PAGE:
Development of methods to determine analytes in a variety of matrices with applications to forensic science

Breidi, Salah Eddine (2014) Development of methods to determine analytes in a variety of matrices with applications to forensic science. (PhD thesis), Kingston University, .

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Abstract

This thesis comprises of studies based on the broad field of forensic analysis and the development of methods which can be applied to different matrices. The initial studies focus on the forensic determination of psychoactive drugs in hair matrix using newly deve1oped gas chromatography-mass spectrometry analytical methods. The second study focuses on the discrimination and matching of skid marks and rubber tyre analysis by using novel chemical analysis methods. This thesis reports the deve1opment and application of a series of innovative analytical methods: gas chromatography-mass spectrometry, inductively coupled plasma mass spectrometry, pyrolysis-gas chromatography-mass spectrometry and attenuated total reflection Fourier transform infrared spectroscopy. Gas Chromatography-Mass Spectrometric (GC-MS) methods for drug analysis routinely employ derivatising reagents. The aim of the first study was to develop a method for the analysis of two recreational drugs, delta-9-tetrahydrocannabinol (delta-9- THC) and cocaine in hair samples using GC-MS, without prior derivatisation, thus allowing the sample to be analysed in its original form. Ten hair samples, that were positive to ELISA analysis for either delta 9-THC and/or cocaine, were enzymatically digested, extracted and then analysed by gas chromatography-mass spectrometry. All samples measured contained delta 9-THC and one sample contained cocaine. The limits of detection (LOD) and quantification (LOQ) were 0.02 ng/mg & 0.05 rig/mg, respectively for cocaine and 0.015 ng/mg & 0.02 ng/mg, respectively for A9-THC. The wide detection window, ease of direct analysis by GC-MS, lower detection limits of un-derivatised samples and the stability of drugs using this technique offers an improved method of analysis. This experiment has been designed to develop an immunological screening test followed by a GC-MS confirmation method for the simultaneous analysis of delta 9- THC, THC-COOH, , OH-THC, cocaine, Benzoylecgonine (BZ), amphetamine (AP), methamphetamine (MA), in human hair, thus avoiding the significant factors responsible for drug degradation by acid and alkali hydrolysis and to obtain optimal recovery conditions. Enzymatic hair digestion was used to hydrolyse 18 Turkish samples using Proteinase K, Dithiothreitol and Tris HCl buffer. At the beginning, all 18 samples tested screened positive on ELISA, though analysis by GC-MS indicated that only 2 samples were positive for delta 9-THC and THC-COOH. Cross reaction lead to false positive results in the pre-screening step as a result of the degradation of the antibodies in the pre-coated ELISA microplate. Tyre rubber analysis Owing to an increase in the number of hit and run accidents, it is quite common for rubber traces to be left at the crime scene. The Forensic Scientist will have the task of analysing the tyre striation traces in order to identify the type of tyre involved in the accident. However, the tyre striations alone do not provide enough detail to show a high level of discrimination between different tyre manufacturers and individual models. In this study, Inductively Coupled Plasma Mass Spectrometry (ICP-MS), Attenuated Total Reflectance Fourier Transform Infrared Spectroscopy (ATR-FI‘IR) and pyrolysis GC-MS methods were developed to enable greater discrimination between different tyre rubber samples. Seventy elements were screened for each sample by ICP-MS in both collision cell mode and reaction cell mode. ATR-FTIR analysis indicated a low intra-variability (analysis of similar tyres) which demonstrated high precision of the technique, and also showed a large inter-variability between different manufacturers and models, which supports their high potential as indicators to be used for discrimination between different tyres manufacturers and models. Principal Component Analysis (PCA) was utilised to distinguish between the different tyres.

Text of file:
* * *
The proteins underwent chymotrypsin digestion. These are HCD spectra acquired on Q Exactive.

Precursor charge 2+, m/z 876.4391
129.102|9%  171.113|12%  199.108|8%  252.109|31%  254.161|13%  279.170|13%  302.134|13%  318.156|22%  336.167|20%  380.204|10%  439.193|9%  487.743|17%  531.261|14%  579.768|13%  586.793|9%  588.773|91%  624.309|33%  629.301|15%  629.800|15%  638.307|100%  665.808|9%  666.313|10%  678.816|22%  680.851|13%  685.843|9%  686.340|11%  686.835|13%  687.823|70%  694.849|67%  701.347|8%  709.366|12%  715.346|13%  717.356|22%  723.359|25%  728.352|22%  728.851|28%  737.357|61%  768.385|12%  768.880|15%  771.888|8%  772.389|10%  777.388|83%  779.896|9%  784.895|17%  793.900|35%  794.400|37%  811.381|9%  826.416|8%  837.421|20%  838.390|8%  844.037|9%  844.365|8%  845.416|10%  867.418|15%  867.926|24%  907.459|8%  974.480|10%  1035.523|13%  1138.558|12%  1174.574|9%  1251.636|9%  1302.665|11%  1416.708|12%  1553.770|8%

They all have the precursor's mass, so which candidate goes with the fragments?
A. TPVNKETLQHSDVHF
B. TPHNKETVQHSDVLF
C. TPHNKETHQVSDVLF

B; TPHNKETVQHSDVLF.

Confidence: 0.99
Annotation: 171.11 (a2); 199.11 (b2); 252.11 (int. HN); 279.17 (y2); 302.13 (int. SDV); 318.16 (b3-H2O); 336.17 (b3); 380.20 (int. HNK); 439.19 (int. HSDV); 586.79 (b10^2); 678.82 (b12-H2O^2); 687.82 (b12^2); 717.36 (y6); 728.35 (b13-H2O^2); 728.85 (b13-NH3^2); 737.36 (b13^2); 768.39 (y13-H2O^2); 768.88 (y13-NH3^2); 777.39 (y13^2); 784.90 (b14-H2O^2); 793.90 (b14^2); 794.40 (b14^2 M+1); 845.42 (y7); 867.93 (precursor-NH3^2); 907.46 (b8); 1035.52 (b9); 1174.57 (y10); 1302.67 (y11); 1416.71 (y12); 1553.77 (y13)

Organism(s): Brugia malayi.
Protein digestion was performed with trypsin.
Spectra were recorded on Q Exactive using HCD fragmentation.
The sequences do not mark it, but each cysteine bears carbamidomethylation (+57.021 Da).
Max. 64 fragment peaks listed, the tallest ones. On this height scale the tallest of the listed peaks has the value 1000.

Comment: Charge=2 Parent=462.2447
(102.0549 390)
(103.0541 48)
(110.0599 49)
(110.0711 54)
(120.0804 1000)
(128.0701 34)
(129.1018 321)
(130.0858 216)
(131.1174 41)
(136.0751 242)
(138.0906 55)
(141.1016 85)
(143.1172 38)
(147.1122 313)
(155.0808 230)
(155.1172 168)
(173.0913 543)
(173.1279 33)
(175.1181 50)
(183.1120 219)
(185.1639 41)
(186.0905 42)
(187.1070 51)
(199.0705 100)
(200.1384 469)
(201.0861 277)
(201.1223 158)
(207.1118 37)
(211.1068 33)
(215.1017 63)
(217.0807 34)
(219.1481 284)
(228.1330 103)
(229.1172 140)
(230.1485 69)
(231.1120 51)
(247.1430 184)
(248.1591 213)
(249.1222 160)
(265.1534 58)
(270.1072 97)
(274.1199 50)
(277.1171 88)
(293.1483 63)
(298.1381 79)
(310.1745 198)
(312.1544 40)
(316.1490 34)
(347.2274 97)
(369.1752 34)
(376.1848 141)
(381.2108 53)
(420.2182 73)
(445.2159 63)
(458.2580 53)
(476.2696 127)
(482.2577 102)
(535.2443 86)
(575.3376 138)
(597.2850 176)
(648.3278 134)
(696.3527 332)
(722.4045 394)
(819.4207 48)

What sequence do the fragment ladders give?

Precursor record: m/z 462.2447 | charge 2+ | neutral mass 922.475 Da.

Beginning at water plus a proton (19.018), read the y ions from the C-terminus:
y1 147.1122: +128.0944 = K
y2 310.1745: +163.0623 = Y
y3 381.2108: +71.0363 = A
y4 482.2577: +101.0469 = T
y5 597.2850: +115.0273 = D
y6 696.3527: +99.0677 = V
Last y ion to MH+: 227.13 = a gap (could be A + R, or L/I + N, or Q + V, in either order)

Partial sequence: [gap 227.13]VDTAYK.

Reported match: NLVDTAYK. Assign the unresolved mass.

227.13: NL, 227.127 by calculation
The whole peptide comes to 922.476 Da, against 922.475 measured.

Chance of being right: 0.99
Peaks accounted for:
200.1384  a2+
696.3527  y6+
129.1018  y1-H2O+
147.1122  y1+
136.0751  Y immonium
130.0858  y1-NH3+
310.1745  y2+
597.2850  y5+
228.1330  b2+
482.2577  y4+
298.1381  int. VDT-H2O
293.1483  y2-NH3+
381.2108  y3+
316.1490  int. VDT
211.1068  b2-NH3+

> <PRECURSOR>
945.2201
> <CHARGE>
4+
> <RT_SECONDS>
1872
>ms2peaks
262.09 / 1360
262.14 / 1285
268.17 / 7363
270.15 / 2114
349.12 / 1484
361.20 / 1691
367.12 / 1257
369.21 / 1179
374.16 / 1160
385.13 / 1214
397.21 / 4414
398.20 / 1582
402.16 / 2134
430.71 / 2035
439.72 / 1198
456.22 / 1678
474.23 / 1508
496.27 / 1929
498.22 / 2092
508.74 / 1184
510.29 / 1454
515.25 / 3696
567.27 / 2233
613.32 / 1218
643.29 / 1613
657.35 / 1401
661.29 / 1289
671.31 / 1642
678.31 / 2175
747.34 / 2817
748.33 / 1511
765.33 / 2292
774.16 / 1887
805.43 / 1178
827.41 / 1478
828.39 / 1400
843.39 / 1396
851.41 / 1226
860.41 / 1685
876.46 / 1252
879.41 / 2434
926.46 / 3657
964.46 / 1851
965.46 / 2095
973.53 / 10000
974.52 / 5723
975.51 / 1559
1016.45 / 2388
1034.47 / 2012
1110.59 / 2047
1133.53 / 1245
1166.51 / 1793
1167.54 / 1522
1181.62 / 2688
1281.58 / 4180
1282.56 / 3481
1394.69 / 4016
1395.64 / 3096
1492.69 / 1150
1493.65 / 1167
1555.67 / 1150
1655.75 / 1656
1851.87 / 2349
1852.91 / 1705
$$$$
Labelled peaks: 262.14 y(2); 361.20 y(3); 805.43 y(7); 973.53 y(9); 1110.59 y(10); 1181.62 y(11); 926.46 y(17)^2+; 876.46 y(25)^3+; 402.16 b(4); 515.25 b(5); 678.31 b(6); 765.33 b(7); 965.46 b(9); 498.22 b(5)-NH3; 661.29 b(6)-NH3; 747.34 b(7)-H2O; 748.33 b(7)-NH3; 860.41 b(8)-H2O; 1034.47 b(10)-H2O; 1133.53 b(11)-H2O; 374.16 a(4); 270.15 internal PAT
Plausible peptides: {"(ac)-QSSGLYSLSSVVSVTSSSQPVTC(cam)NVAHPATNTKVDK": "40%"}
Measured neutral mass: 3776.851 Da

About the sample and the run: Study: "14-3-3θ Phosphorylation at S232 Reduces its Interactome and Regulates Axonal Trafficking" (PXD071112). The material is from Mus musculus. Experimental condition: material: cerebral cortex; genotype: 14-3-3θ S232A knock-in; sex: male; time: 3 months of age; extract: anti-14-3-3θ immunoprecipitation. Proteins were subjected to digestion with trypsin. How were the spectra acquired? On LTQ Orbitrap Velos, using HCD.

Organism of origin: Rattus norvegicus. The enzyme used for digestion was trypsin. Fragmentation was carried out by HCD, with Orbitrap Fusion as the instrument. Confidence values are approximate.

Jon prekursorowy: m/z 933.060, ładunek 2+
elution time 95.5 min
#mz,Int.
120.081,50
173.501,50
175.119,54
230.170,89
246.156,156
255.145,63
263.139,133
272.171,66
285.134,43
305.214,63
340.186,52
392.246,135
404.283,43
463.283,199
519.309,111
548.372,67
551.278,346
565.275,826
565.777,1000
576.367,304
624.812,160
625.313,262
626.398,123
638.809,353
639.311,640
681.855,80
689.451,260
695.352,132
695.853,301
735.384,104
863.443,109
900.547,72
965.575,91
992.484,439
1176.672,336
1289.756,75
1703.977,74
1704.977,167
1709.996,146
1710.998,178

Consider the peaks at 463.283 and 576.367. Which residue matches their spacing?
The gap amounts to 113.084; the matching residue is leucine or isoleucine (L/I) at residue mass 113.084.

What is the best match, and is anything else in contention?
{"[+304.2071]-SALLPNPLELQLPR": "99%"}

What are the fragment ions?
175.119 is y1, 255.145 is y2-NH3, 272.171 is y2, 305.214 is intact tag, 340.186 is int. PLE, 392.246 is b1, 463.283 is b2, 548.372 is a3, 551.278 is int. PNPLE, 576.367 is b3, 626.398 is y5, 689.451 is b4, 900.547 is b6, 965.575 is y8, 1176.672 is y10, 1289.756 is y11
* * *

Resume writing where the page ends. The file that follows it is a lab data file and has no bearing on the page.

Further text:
Item Type: Thesis (PhD)
Physical Location: This item is held in stock at Kingston University library.
Research Area: Chemistry
Mechanical, aeronautical and manufacturing engineering
Pharmacy
Faculty, School or Research Centre: Faculty of Science, Engineering and Computing (until 2017) > School of Pharmacy and Chemistry
Depositing User: Niki Wilson
Date Deposited: 04 Aug 2015 12:49
Last Modified: 06 Nov 2018 10:16
URI: http://eprints.kingston.ac.uk/id/eprint/32194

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